How Much Does SEO Cost?

Naturally, if you are looking for SEO services, one of the first questions you have is how much does SEO cost? 

Many successful brands from Canva to NerdWallet have leveraged SEO, or more formally search engine optimization, to fuel their growth organically. SEO can be a powerful growth engine. Recent estimates show that over 53% of website traffic comes from organic search. It makes sense considering there are roughly 5 to 8 billion searches made on Google each day. However, SEO is a long-term investment. 

As with any digital marketing strategy, you want to know how much you need to invest in both time and money. SEO pricing can be complicated because there’s no standardized cost. Plus, there are several cost factors from the type of SEO service—technical SEO, YouTube SEO, content strategy—to experience, pricing model, and more. 

If that all sounds confusing, don’t worry. We’ll walk you through how SEO services are priced and how to evaluate if an SEO agency or specialist is worth their salt. 

SEO Pricing Models

The answer to how much does seo cost depends on several factors, including: 

  • Pricing model
  • SEO service
  • Expertise and experience

SEO pricing models fall into one of four buckets—monthly retainer, salary, hourly rate, or per project. 

Monthly Retainer – Agency

Many SEO firms and agencies (Tuff included) operate on monthly retainers. As a client, you get the benefit of having a set monthly budget without any unexpected costs that sometimes arise with independent consultants or hourly freelancers. 

You also get tools and a team of experts that most businesses don’t have access to in-house. 

On the lowest end, the monthly retainer for a local SEO agency falls between $2,500 to $5,000 per month. Now, at this price point, SEO firms are usually working with local, small businesses that have minimal SEO needs. It also tends to focus on content and doesn’t include more technical SEO services.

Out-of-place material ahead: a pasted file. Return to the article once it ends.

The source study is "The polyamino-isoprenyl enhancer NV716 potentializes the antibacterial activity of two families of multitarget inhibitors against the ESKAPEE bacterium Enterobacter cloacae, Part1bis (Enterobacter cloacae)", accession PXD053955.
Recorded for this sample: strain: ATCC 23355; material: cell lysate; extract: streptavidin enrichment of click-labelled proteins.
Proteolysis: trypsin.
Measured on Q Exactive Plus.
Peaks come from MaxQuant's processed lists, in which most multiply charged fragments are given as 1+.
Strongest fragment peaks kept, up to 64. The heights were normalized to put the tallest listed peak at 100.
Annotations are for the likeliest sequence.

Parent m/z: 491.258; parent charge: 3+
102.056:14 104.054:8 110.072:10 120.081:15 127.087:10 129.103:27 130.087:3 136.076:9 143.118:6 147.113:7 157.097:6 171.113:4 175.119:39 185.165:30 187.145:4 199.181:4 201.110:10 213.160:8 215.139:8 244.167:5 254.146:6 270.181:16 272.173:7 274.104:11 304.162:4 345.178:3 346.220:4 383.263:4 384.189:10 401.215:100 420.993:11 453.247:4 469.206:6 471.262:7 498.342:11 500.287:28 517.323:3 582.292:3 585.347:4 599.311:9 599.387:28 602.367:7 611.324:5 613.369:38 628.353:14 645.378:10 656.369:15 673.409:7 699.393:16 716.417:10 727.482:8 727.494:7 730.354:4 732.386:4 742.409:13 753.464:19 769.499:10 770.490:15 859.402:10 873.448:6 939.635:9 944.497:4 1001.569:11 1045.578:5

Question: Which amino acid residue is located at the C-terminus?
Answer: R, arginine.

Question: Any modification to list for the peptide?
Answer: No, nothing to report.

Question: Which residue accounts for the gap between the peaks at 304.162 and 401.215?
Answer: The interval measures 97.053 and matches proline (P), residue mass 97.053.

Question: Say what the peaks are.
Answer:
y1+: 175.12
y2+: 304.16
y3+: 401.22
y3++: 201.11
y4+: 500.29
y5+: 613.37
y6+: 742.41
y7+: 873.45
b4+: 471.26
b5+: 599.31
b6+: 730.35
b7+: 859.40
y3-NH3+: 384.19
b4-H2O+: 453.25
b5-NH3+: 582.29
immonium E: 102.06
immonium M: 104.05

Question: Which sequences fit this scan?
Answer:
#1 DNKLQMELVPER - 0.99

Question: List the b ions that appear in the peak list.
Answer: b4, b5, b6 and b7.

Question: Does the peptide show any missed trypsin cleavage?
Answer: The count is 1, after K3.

Typically, the cost of monthly SEO services for higher-end agencies falls between $10,000 and $25,000. Many of Tuff’s clients fall in this range, and services usually include technical and SEO content strategies. 

However, if your SEO needs require website development, custom designs, and landing pages, it can be more. Another factor that will increase the cost of SEO in your monthly retainer is the size of your business. Enterprises may pay upwards of $50,000 to $100,000 plus every month for extensive services, including global SEO and large word counts (15,000 words per month and up).

Salary – In-House

If you look up the average salary for an SEO specialist, it’s all over the place, and frankly, deceptively low. 

According to Glassdoor, the total estimated annual pay for an SEO specialist is $72,539 per year. However, the limitation that many of these salary calculators have is that they tend to use a general average, without accounting for years of experience, special areas of expertise, or location. Although it might be more realistic for an entry-level position at a lower cost of living, it doesn’t reflect the rest of the market.

As someone with over ten years of experience, I’ve gotten to know many skilled SEO professionals. Most in my network would not take a position at a pay rate below $70,000. In reality, an experienced SEO specialist (with expertise in technical and content SEO) will look for a salary between $85,000 and $120,000. 

Although, if they specialize in technical SEO and also have development or coding experience, expect to pay the rate you would for a developer (and then some).

When you are planning your in-house SEO budget, you’ll also need to factor in the cost of tools and subscriptions your team may need. Google Analytics, Search Console, and so on are free. However, many experts use Semrush, Ahrefs, SurferSEO, Screaming Frog, or a combination and those come with a monthly subscription cost.  

Hourly Rate or Per Project – Freelancer

If you work with an independent or freelance SEO consultant, they typically charge per hour or project. 

Again, the rate depends on your project and their experience. However, most freelancers charge between $100 to $150 per hour. 

If they operate on a per-project basis, it ranges depending on the complexity and timeline. You can expect to pay at least $2,500 to $5,000 per project.

Although it is possible to pay for project-based SEO services, it is not always the best type of arrangement. SEO is ongoing. It’s like growing a garden. For anything to grow, you need to water and tend to it consistently. It’s the same for SEO—you need to consistently publish and refresh content to see meaningful results.